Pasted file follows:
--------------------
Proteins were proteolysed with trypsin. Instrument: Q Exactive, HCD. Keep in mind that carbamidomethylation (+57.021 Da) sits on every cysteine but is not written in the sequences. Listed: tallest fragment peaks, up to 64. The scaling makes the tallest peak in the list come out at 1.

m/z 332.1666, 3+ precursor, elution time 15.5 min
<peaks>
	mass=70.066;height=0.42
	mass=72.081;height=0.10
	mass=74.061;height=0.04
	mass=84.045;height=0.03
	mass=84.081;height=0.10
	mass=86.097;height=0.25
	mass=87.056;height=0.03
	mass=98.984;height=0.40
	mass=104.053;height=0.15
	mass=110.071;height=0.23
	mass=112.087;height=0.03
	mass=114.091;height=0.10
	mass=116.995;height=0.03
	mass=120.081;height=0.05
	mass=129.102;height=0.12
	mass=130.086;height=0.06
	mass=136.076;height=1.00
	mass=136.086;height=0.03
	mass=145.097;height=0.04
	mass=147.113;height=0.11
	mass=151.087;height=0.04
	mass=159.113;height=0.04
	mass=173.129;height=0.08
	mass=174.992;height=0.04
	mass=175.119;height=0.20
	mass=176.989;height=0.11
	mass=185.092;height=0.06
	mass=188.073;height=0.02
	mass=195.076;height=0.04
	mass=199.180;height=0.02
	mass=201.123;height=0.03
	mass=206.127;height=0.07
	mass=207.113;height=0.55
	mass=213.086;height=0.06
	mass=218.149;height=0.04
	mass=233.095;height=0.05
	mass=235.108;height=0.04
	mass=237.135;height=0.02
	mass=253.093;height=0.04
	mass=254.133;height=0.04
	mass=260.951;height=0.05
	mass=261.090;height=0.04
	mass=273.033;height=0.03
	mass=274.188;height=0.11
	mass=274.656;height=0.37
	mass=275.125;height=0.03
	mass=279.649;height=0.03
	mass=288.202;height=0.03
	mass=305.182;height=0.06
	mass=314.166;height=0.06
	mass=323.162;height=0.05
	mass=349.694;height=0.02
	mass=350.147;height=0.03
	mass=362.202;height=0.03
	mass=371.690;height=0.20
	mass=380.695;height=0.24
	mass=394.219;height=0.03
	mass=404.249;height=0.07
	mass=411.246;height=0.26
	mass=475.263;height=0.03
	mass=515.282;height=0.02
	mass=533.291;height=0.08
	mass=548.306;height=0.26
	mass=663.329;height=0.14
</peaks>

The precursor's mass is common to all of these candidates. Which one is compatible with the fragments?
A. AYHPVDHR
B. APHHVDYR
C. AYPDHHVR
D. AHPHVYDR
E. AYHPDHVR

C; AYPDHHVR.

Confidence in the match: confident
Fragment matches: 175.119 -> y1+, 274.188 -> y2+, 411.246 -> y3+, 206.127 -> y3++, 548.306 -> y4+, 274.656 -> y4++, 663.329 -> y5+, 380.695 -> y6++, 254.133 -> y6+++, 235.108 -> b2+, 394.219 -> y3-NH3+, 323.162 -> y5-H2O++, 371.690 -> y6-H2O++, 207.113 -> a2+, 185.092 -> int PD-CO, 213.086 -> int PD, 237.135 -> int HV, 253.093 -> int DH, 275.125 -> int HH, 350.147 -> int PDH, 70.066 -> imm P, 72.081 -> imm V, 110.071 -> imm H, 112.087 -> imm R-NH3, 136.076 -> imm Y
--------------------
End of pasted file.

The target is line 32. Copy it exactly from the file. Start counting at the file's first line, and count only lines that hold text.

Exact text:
	mass=195.076;height=0.04